Surgery may be one of the few treatments that offer a chance for some improvement. When a diseased portion of the lung is removed, such as when a carcinoid tumor is resected, the surrounding healthy lung expands and may improve overall pulmonary function. This has been reported in the medical literature on DIPNECH. My wife's FEV1 went from 29% of predicted to 35% of predicted after she underwent a thoracotomy for removal of a 5 cm (2 inch) carcinoid in her right upper lobe. Finally, there are a few patients with DIPNECH who progress to severe airway obstruction. In this case there needs to be consideration of lung transplantation.
Finally, I would like to point out that the carcinoids that occur in the context of DIPNECH are not typical cancers. The carcinoids should not be treated with the chemotherapy agents that are used for other types of carcinoid tumors.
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REASONS for HOPE
It is my hope that the information presented above will help you understand your condition better. As a physician, and the husband of a wonderful wife who happens to have DIPNECH, I have learned that knowledge imparts a sense of control over one's destiny and highlights the path of healing, both physically and emotionally. I believe that if more information can be shared by patients and physicians, then a better understanding of DIPNECH will be found and perhaps some more effective treatments. Along these lines I hope to have a blog site for DIPNECH up and running in the next few days. The second and third pages of this website will provide information for physicians to learn about DIPNECH, and will give patients with DIPNECH an opportunity to share their stories. I am aware of some interesting developments. National Jewish Hospital in Denver has been contacting patients with DIPNECH in order to obtain DNA samples in order to try to detect genetic markers for DIPNECH. In addition, a review of DIPNECH was published by the Mayo Clinic in Phoenix this year, and the authors are calling for a national database on DIPNECH, which is precisely the sort of effort it will take to understand this illness.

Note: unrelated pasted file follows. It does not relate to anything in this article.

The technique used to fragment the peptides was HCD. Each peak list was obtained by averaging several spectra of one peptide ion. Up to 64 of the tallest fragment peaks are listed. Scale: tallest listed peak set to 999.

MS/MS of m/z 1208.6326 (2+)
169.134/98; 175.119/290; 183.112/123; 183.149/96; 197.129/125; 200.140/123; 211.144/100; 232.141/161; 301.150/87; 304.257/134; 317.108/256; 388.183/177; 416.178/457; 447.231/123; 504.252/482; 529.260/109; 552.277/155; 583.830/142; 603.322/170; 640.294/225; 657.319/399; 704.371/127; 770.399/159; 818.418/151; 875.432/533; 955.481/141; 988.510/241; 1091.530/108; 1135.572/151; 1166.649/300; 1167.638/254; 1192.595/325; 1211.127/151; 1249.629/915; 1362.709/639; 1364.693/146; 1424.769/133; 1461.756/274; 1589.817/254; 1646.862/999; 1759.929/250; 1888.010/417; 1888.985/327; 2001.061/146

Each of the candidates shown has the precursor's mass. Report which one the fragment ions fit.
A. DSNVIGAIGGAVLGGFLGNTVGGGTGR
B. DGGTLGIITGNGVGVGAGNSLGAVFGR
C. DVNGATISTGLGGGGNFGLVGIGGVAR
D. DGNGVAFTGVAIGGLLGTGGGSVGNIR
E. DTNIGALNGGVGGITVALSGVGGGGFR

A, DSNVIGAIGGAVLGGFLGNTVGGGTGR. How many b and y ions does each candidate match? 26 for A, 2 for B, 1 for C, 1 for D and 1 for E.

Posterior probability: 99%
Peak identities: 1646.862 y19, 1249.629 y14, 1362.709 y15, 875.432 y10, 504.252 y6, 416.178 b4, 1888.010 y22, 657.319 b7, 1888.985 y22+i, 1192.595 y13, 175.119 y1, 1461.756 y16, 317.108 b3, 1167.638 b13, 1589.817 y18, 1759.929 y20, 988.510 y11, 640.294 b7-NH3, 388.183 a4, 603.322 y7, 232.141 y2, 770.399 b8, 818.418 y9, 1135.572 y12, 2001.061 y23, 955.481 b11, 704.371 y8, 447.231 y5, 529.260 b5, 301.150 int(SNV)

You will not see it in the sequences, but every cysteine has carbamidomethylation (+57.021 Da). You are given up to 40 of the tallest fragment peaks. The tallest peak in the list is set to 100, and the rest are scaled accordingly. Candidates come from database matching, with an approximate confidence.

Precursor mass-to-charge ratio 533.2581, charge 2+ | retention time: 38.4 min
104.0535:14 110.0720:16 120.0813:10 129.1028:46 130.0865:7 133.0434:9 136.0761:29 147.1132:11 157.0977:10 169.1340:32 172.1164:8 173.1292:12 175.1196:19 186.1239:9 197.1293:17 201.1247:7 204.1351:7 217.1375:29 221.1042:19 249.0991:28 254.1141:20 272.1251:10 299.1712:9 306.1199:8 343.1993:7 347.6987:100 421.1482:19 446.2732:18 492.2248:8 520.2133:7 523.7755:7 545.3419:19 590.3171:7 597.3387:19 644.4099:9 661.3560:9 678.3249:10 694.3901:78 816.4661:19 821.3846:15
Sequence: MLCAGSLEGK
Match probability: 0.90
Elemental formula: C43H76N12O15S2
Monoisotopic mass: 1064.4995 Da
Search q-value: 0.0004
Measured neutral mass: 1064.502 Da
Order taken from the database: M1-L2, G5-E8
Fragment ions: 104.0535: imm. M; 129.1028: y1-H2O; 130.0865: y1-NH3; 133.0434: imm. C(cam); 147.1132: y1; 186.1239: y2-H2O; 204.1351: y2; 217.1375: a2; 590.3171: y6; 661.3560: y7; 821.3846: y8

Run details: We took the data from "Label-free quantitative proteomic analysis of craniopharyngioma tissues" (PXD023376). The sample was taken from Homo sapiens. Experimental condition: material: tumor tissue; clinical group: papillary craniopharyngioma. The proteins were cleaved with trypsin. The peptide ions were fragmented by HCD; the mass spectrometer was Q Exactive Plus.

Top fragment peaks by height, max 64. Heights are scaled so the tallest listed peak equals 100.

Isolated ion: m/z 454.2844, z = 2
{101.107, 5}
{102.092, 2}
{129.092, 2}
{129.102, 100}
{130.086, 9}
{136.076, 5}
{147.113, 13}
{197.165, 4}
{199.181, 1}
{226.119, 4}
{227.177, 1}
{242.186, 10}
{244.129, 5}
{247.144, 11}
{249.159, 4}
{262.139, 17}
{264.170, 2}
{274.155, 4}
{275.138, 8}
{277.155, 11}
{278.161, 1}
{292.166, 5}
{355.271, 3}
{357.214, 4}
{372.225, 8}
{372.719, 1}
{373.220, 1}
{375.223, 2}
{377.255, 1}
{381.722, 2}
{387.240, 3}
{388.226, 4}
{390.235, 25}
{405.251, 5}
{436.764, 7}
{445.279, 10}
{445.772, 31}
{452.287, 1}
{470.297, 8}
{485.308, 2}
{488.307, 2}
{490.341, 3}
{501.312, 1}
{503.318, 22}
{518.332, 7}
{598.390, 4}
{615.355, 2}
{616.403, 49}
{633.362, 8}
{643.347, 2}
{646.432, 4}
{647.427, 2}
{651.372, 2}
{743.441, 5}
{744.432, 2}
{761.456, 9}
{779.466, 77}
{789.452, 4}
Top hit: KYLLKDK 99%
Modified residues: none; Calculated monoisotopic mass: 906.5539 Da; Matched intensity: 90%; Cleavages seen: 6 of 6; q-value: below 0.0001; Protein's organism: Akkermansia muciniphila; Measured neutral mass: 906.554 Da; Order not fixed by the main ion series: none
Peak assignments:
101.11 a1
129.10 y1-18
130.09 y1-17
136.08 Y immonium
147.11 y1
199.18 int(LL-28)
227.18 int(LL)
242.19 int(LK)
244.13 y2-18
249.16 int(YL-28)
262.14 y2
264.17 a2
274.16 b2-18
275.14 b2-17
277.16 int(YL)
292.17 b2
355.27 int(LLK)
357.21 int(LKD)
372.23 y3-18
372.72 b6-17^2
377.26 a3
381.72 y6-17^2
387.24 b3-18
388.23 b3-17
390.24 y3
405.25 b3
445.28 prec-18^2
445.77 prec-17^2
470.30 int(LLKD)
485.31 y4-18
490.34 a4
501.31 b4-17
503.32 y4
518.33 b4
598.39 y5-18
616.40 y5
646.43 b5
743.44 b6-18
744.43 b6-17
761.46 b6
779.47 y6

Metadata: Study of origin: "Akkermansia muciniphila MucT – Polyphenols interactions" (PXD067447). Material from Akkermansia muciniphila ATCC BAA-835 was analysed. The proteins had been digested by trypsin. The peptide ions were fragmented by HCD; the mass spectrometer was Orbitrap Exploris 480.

If any reader would like to contact me about any aspect of DIPNECH, you can use my email address for this site which is firstname.lastname@example.org
. I will check my email peridically and will absolutely respond to all inquiries.
Finally, as an example of what can be done, I would like to draw your attention to a website for an illness called lymphangioleiomyomatosis (LAM). This is a rare illness involving smooth muscle cells in the lungs which only affects women. It has surprising similarities to DIPNECH. Twenty years ago it was essentially unheard of by the medical community, but through the work of a few people, there is now a foundation for it that has raised $20 million dollars for research, and is now sponsoring the first clinical trials for a new drug that poses some promise for treatment. The website is www.thelamfoundation.org
and I would invite you to visit it as an example of what can be done. I would welcome anyone who wants to help with updating my DIPNECH website to write to me at my email address.